Hotel chains want you to book directly through them because it costs them less to make a reservation themselves than it does to pay a commission to Expedia or other online travel sites (or travel agents).
A dozen years ago hotel chains started to focus on driving their most frequent consumers to their websites by limiting points-earning to reservations made directly, limiting elite stay-earning, and in some cases even limiting points. While individual hotel treatment may vary:
- Major chains do not offer points-earning on room rates booked through many third party channels.
- Major chains do not offer elite qualifying nights for these third party bookings.
- Starwood, Hilton, and IHG exclude members from receiving elite benefits on such stays.
For both a chain’s best customers and for infrequent guests, they also had to make consumers believe they’d be able to get the best deal by booking direct. That’s why chains offered ‘Best Rate Guarantees’ though those are so fraught with fine print and gotchas that they’re more marketing spin than offer that most consumers are able to benefit from. (Which isn’t to say they aren’t really, really value for those who learn to play the game.)
The latest effort in the ongoing battle to reduce distribution cost is the discount for booking direct.
Hilton managed to negotiate deals with the major online travel agency sites that no longer require the chain to give third parties “rate parity” — in other words, they can sell rooms for less on their own website. (Arguably they could have offered these ‘member-only rates’ even before that.)
So in the fall Hilton tested a small discount in a handful of cities restricted to Hilton HHonors members. The discount wasn’t great, about 5% (and so generally more expensive than AAA rates), but it was more about the model than the amount. Then in February Hilton expanded the discount offer worldwide and is promoting the idea that guests should “stop clicking around” and book at Hilton.com.
Here’s what happens when you ‘book direct’ with Hilton:
Hilton’s commercials tell you that booking direct is so alluring!
Marriott matched Hilton last month with member discounts promoting the idea that you’ll pay less booking direct with the chain than through an online travel agency. But the discounts are generally just 2% – 5% so less than what a AAA discount will get you. (I pay for my AAA membership and get good value out of AAA rates, but many people book the rates without even being a member.)
Today Hyatt introduced member-only discount rates and in some cases they’re bigger discounts than what Hilton and Marriott are offering, but still not better than AAA rates. And they’re not available worldwide.
Today, Hyatt Hotels Corporation (NYSE: H) announces the launch of an exclusive discount for Hyatt Gold Passport members, rewarding loyal guests with an up-to-10-percent discount for bookings made through Hyatt.com or the Hyatt mobile app.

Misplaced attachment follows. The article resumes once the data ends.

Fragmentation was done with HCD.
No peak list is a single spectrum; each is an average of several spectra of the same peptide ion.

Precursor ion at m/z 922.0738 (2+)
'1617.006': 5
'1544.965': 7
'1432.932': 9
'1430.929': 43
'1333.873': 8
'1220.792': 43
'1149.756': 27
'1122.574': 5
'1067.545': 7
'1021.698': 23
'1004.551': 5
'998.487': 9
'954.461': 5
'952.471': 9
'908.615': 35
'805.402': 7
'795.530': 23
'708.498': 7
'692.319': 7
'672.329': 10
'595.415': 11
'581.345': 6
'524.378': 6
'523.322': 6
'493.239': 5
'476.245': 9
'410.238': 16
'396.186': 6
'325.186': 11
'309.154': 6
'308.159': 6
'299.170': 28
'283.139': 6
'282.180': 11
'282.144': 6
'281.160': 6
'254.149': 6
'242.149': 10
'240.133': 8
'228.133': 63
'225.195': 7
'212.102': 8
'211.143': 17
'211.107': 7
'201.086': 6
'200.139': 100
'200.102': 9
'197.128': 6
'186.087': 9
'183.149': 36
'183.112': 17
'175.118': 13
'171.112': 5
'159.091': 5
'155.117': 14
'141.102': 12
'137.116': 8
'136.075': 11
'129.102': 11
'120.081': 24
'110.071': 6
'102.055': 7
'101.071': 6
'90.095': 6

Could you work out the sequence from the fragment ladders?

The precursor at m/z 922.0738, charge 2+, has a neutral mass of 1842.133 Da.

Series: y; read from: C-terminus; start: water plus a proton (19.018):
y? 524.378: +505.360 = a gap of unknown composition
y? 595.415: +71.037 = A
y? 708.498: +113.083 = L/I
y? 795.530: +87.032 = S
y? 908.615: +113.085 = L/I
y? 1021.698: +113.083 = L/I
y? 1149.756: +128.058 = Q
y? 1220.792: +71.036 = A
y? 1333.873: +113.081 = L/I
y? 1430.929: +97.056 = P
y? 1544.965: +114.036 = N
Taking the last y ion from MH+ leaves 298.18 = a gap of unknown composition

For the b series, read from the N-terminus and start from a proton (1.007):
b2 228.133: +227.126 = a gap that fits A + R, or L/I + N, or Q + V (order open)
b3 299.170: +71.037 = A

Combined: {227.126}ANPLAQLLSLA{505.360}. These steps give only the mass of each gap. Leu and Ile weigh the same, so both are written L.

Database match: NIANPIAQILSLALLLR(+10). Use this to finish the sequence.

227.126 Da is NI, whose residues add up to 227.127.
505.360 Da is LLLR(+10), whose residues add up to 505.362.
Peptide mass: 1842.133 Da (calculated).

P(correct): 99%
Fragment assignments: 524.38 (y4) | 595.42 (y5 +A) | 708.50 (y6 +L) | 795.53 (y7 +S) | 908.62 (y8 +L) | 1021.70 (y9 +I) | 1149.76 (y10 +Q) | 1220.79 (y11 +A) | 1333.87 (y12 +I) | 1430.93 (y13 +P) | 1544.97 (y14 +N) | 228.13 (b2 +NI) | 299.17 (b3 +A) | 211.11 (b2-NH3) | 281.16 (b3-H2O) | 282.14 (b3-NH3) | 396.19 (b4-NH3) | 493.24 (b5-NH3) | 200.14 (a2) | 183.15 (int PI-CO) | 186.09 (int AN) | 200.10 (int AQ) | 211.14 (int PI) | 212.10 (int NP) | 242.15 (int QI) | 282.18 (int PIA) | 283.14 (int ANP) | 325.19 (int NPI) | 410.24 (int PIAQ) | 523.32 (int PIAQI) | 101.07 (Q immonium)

The Hyatt Gold Passport member discount, available beginning today at Hyatt hotels in the U.S., Canada and Australia, strengthens the value for travelers who book directly with Hyatt and builds guest engagement.
Park Hyatt Abu Dhabi
Here are the two key things to know about Hyatt’s new effort:
- Hyatt’s member discounts will be ‘up to 10%’ so potentially better than the 2% – 5% we mostly see with Marriott and Hilton. But they may not be better, since the amount of the discount is determined by each individual hotel.
- The member discount will be available only in the U.S., Canada, and Australia. I had hoped this would be worldwide, because most international Hyatts don’t offer a AAA discount. AAA usually gets you 10% off, these discounts are useless when they don’t match AAA or aren’t available where AAA isn’t.
The first rate I pulled up was a month from now at the Hyatt Regency Austin. The ‘member discount’ was 5% off of the ‘standard rate’ (formerly known as Hyatt Daily Rate and also known as Best Available Rate or BAR). It’s the same as the advance purchase rate, but cancellable. The AAA rate, though, was 10% off and cancellable.
At the Park Hyatt Melbourne, where there’s no AAA rate and the member discount is 10%, this will be useful to members without corporate discounts. (Hyatt had been testing a 15% member discount in Australia that ended March 31.)
The other piece of Hyatt’s announcement is that:
later this year, the enhanced Hyatt mobile app will provide guests who book direct the ability to make on-demand requests by communicating instantly with Hyatt on services like Messenger or text messaging.
Online travel sites are useful as one-stop shops to compare options for consumers who don’t know up front which hotel they want to book. Their technology is at least marginally better than that of the major chains. They compete to show consumers what they want as quickly as possible. So they provide a better booking experience.
Telling consumers that they’re going to pay more for that better booking experience is only one piece of the puzzle. The other important piece is to give consumers the booking experience to help them find the right hotel for them, at the right price.
Gold Passport Diamond Room Service Breakfast at the Andaz 5th Avenue
For hotel chains to shift consumers to book direct, they need to:
- Show consumers the product that best meets their needs
- Offer consumers the best price on that product
- Give them the best user experience
So far the discounts on their own hotels only get them a small piece of the way there. But they need to improve their websites. A daring chain might buy another booking site and leverage their technology to let consumers compare their hotels with hotels in other chains and non-chain properties and offer a real best rate guarantee. In other words, a hotel chain would become a quality OTA to beat the OTAs.